Raising Stakes To Save Salmon

Photo: Ketchikan Indian Community

How Trixie Bennett is leading the fight to save the rivers that feed the Tongass National Forest—and preserve a traditional Alaskan way of life.

Trixie Bennett is president of the Ketchikan Indian Community (KIC), a federally recognized tribe of more than 6,000 people in southeast Alaska. Though now based in the tribe’s headquarters of Ketchikan, Bennet grew in Wrangell at the mouth of the Stikine, a regional river that’s been her people’s ancestral homelands for thousands of years. It’s part of what the Alaskans who live here call the Salmon Coast: three enormous river systems in the Tongass National Forest that make up one of the last intact ecosystems of this scale on the planet.

These rivers host some of the few remaining wild salmon runs, and scientists have called the old-growth forests shading them the “lungs of the country,” as America’s carbon-sink version of the Amazon. The region hosts the largest known concentration of bald eagles; is a stronghold for brown bears, which have dwindled in the lower 48; and anchors Alaska’s biggest tourism economy, from wildlife-watching, hunting, fishing and sightseeing, to cultural experiences offered by the Indigenous tribes. 

Beyond the health of Tongass (the largest national forest in the U.S.), across the border, Canadian mining companies refer to the region as the Golden Triangle, where a series of open-pit gold and copper mines mark the rugged landscape with colossal, notoriously leaky toxic-waste storage facilities. Canada is currently poised to develop nearly 6,000 more square miles of claims, including at the headwaters of the Stikine. Mineral extraction there would be the river’s death knell as arsenic, sulfuric acid, and other toxins leach into the water, slowly wiping out the fish, plants, animals that depend on them—and way of life for an entire people.

Bennett, who’s also a traditional healer and owns the medicine shop Tongass Tonics, is leading the Ketchikan Indian Community’s fight to save the Stikine, Unuk, and Taku rivers. KIC and other tribes, municipalities, organizations, and individuals are bringing resolutions to President Joe Biden and Prime Minister Justin Trudeau later this fall to demand Canada agree to pause its rush to develop mining on immense portions of shared salmon river systems, and to ban dams used for problematic mine tailings.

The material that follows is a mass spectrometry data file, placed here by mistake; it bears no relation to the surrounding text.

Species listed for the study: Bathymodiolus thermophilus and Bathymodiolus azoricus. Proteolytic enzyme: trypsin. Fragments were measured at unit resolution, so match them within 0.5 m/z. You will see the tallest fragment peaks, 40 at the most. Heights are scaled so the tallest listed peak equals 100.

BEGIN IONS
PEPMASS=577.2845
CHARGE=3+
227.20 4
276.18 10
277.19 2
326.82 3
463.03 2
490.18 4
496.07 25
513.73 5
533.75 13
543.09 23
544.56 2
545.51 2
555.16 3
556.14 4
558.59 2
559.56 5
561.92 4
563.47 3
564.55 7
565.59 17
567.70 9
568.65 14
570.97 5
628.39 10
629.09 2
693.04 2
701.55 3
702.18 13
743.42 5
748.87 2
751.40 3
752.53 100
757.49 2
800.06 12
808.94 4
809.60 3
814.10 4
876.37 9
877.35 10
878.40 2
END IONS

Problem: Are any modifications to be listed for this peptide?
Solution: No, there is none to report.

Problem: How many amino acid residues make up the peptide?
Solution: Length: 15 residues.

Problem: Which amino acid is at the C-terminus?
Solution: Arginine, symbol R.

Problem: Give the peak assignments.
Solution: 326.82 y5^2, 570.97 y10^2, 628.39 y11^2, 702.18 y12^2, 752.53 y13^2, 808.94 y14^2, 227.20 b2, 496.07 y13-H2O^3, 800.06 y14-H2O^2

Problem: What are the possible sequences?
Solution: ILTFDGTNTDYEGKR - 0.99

PUBLIC LANDS: What’s at stake up there for people and the land?

TRIXIE BENNETT: What they call the Golden Triangle, we call the Sacred Headwaters. We are so connected to these places. Even the animals, we are the animals, we’re bears, killer whales, frogs, we are the plants. And salmon are in trouble, king salmon especially—they’ve been listed as a species of concern.

B.C. has a legacy of lax permitting and monitoring outlined in three different Auditor General reports that found B.C. was unable to safely develop mining projects. That became a reality when we saw that ‘state of the art’ tailings dam fail at Mount Polley, which created the largest environmental disaster in B.C. history. We’re not against development, we know mining’s been going on a long time, but the urgency has changed in the number of permitted stakes coming to fruition. The Unuk River—the River of Dreams—is staked to the max with around 80% of it, from the headwaters down to our area, just waiting for the price of gold to go up. And these claims are being permitted with the same design of those that failed before: That’s the whole purpose of calling for a pause, and it’s not unreasonable to ask. 

It’s up to the B.C. ministry to make sure that everybody has that freedom to decide about the industry that’s going on in their communities, and get prior consent. We should be done with letting people in boardrooms all across the world decide what's happening here.

 

What made you want to step up to a leadership role?

I worked with the tribe in healthcare for over 20 years, and decided to go to work on our tribal council to push organizational development and positive change from that level to advocate for our way-of-life issues, like getting people better access to traditional foods. That’s what I grew up with: getting seafood and sharing amongst all our people. But it’s getting harder and harder to get our fish for a variety of reasons: climate change, melting glaciers, on top of mining concerns. Those main rivers, like the Stikine, are what really feed us. Standing up for clean water and salmon in this transboundary region is probably the most important work I’ll do in my lifetime. 

 

How do you stay motivated when cross-border mining is such an intimidating issue in size and levels of bureaucracy?

That’s a hard one. Remembering that we have an inherent right to hunt and fish, and we never gave that up. And seeing support come from other governments—tribal governments, but also the local municipalities are backing us up. And having Deb Haaland [the first Native American cabinet secretary] as head of the Department of Interior has been very motivating.

And our way of life, that effect that I see when we get people out on the land and the healing that it brings: That motivates me. We are connected to the land and to the sea, and to each other, all our relatives. We just need to keep that vision of salmon being here for many generations to come.

— Help defend and sustain these unique, sacred transboundary rivers at salmonbeyondborders.org   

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